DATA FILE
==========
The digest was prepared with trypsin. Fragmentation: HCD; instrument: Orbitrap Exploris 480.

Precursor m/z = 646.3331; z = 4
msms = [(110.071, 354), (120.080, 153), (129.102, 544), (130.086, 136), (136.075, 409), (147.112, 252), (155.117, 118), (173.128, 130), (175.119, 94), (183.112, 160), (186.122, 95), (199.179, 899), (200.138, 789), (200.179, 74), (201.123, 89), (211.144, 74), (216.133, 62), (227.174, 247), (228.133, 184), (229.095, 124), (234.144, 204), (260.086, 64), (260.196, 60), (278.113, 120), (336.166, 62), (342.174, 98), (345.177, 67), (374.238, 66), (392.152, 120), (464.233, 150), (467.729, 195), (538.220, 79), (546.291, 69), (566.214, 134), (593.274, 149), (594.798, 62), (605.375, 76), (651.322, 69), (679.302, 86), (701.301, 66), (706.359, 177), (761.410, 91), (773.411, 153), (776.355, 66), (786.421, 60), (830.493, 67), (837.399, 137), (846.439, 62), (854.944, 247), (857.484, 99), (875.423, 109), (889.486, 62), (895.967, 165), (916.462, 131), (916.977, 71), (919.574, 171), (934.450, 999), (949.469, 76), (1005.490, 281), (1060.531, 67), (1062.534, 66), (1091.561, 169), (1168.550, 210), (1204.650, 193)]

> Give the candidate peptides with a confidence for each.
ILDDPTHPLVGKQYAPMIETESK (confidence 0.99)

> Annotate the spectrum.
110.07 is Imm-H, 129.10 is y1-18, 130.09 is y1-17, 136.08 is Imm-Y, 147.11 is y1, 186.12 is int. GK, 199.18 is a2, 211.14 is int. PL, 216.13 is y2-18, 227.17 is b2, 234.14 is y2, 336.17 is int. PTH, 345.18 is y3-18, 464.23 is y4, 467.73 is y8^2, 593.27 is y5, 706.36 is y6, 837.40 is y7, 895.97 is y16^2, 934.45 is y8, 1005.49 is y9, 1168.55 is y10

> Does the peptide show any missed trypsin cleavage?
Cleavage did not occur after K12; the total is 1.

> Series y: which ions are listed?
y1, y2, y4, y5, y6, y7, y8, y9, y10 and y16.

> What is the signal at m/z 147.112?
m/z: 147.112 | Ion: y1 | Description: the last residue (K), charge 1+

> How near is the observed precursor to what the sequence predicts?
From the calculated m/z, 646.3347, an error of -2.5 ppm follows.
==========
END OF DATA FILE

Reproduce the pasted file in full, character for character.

The digest was prepared with trypsin. Fragmentation: HCD; instrument: Orbitrap Exploris 480.

Precursor m/z = 646.3331; z = 4
msms = [(110.071, 354), (120.080, 153), (129.102, 544), (130.086, 136), (136.075, 409), (147.112, 252), (155.117, 118), (173.128, 130), (175.119, 94), (183.112, 160), (186.122, 95), (199.179, 899), (200.138, 789), (200.179, 74), (201.123, 89), (211.144, 74), (216.133, 62), (227.174, 247), (228.133, 184), (229.095, 124), (234.144, 204), (260.086, 64), (260.196, 60), (278.113, 120), (336.166, 62), (342.174, 98), (345.177, 67), (374.238, 66), (392.152, 120), (464.233, 150), (467.729, 195), (538.220, 79), (546.291, 69), (566.214, 134), (593.274, 149), (594.798, 62), (605.375, 76), (651.322, 69), (679.302, 86), (701.301, 66), (706.359, 177), (761.410, 91), (773.411, 153), (776.355, 66), (786.421, 60), (830.493, 67), (837.399, 137), (846.439, 62), (854.944, 247), (857.484, 99), (875.423, 109), (889.486, 62), (895.967, 165), (916.462, 131), (916.977, 71), (919.574, 171), (934.450, 999), (949.469, 76), (1005.490, 281), (1060.531, 67), (1062.534, 66), (1091.561, 169), (1168.550, 210), (1204.650, 193)]

> Give the candidate peptides with a confidence for each.
ILDDPTHPLVGKQYAPMIETESK (confidence 0.99)

> Annotate the spectrum.
110.07 is Imm-H, 129.10 is y1-18, 130.09 is y1-17, 136.08 is Imm-Y, 147.11 is y1, 186.12 is int. GK, 199.18 is a2, 211.14 is int. PL, 216.13 is y2-18, 227.17 is b2, 234.14 is y2, 336.17 is int. PTH, 345.18 is y3-18, 464.23 is y4, 467.73 is y8^2, 593.27 is y5, 706.36 is y6, 837.40 is y7, 895.97 is y16^2, 934.45 is y8, 1005.49 is y9, 1168.55 is y10

> Does the peptide show any missed trypsin cleavage?
Cleavage did not occur after K12; the total is 1.

> Series y: which ions are listed?
y1, y2, y4, y5, y6, y7, y8, y9, y10 and y16.

> What is the signal at m/z 147.112?
m/z: 147.112 | Ion: y1 | Description: the last residue (K), charge 1+

> How near is the observed precursor to what the sequence predicts?
From the calculated m/z, 646.3347, an error of -2.5 ppm follows.